Cycling for a better tomorrow

News | June 24, 2021

On Friday, July 9, cyclists who are currently making their way across the United States will roll their way into Iowa at West Lake in Buffalo. West Lake will mark their 2,645th mile. The cyclists, known as Climate Riders, began their cross-country trek in Seattle and when they end in Washington, D.C. on Wednesday, July 28 they will have logged a whopping total of  3,743 miles.

Sponsored by The Center for Sustainable Climate Solutions, these 17 cyclists are taking their lessons on the road, hosting Community Townhalls at five stops along their journey and streaming virtually. The message they carry with them is simple: working to rebuild our climate through thoughtful conversations and peacebuilding with the church community. 

That’s just how the idea found its way to St. Paul.  

An important mission of the St. Paul community is the care and wellbeing of the Earth and thus began The Environmental Team. While St. Paul has had a longtime focus on the care of the planet, the Environmental Team was started in 2010 after world-renowned environmentalist, Bill McKibbon, spoke on the impact of global warming. 

“The team works to help St. Paul reduce, reuse, and recycle,” said Duane Haas, one of the original members of The Environmental Team. “We’ve had some pretty good successes. Matt Spencer and Todd Byerly have replaced all of the fluorescent fixtures with energy-efficient fixtures. We replaced the heating system which was a 1950 boiler system. It was replaced with energy-efficient boilers that should have increased the reliability to be at least 80% efficient.”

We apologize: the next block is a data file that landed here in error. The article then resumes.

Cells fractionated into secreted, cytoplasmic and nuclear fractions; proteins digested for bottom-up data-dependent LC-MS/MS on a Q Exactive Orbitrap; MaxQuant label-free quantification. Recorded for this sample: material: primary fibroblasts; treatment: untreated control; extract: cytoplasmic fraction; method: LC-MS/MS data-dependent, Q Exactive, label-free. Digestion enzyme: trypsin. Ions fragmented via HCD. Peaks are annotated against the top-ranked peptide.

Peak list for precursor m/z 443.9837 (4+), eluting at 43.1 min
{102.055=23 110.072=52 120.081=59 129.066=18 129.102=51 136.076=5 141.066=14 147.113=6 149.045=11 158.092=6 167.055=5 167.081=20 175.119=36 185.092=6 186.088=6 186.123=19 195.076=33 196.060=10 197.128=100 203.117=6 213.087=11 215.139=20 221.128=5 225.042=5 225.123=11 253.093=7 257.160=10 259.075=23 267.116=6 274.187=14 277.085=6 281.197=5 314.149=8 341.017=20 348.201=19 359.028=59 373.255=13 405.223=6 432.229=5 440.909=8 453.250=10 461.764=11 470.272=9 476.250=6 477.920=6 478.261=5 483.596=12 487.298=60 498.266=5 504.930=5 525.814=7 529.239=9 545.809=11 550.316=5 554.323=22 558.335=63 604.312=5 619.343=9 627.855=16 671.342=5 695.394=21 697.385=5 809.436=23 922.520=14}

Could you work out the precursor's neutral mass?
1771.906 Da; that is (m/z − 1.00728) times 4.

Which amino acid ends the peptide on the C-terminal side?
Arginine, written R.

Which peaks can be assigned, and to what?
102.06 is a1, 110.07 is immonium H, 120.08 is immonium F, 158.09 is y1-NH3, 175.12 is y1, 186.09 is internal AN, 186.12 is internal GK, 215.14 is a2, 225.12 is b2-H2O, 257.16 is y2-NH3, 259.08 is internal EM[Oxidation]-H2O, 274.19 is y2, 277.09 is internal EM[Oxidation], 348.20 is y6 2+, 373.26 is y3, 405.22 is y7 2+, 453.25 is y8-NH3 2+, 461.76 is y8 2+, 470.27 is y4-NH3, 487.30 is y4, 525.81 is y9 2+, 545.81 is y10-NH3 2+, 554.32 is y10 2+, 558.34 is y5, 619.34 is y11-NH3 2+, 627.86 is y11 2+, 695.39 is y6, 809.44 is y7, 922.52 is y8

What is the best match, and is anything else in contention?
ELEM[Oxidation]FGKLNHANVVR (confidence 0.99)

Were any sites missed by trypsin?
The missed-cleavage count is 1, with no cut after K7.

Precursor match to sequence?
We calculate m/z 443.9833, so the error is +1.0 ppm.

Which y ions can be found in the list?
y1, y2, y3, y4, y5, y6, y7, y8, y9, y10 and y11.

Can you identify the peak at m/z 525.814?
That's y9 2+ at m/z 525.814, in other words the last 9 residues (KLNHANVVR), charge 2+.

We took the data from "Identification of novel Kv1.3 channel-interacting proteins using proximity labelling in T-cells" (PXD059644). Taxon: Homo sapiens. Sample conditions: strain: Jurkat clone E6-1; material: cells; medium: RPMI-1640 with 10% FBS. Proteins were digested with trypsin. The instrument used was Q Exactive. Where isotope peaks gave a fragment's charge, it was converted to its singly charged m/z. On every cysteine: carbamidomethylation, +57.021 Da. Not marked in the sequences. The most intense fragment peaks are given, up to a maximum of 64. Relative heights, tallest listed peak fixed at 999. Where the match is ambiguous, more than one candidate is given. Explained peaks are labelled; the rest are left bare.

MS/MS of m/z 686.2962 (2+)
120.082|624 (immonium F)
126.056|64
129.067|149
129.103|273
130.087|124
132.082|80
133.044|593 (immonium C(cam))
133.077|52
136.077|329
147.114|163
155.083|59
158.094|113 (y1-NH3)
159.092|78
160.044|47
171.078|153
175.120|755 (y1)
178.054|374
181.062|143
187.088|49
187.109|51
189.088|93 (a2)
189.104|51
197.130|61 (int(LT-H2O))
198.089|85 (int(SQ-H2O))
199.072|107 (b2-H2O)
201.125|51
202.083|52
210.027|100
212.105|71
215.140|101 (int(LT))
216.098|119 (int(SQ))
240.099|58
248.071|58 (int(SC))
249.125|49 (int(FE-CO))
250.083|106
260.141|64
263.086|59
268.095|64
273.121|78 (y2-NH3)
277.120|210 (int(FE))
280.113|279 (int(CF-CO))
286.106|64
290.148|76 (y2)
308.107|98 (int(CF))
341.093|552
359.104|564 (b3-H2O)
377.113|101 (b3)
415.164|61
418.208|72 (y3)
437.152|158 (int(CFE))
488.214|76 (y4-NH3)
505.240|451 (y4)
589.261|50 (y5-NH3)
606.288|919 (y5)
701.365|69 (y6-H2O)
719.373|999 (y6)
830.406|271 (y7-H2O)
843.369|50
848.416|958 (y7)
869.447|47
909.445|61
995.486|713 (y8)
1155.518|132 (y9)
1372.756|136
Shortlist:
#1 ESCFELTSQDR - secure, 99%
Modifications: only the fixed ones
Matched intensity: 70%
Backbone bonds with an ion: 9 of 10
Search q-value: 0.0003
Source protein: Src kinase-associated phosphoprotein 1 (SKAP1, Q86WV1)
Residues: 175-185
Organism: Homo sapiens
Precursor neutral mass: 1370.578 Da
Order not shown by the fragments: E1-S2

The team’s impact goes beyond updating the facilities. There is the Make It Yours Neighborhood Cleanup, volunteers at Lenten suppers and special events can be found handwashing dishes and collecting food items for composting, a recycling initiative, and more. So it only makes sense that an event promoting clean transportation would catch the eye of the team.

“Cycling positively impacts the environment,” said Duane. “There is always more to be done.”

The community is invited to participate in the local leg of the bike tour. If you are interested, you may contact Peter A. Pettit,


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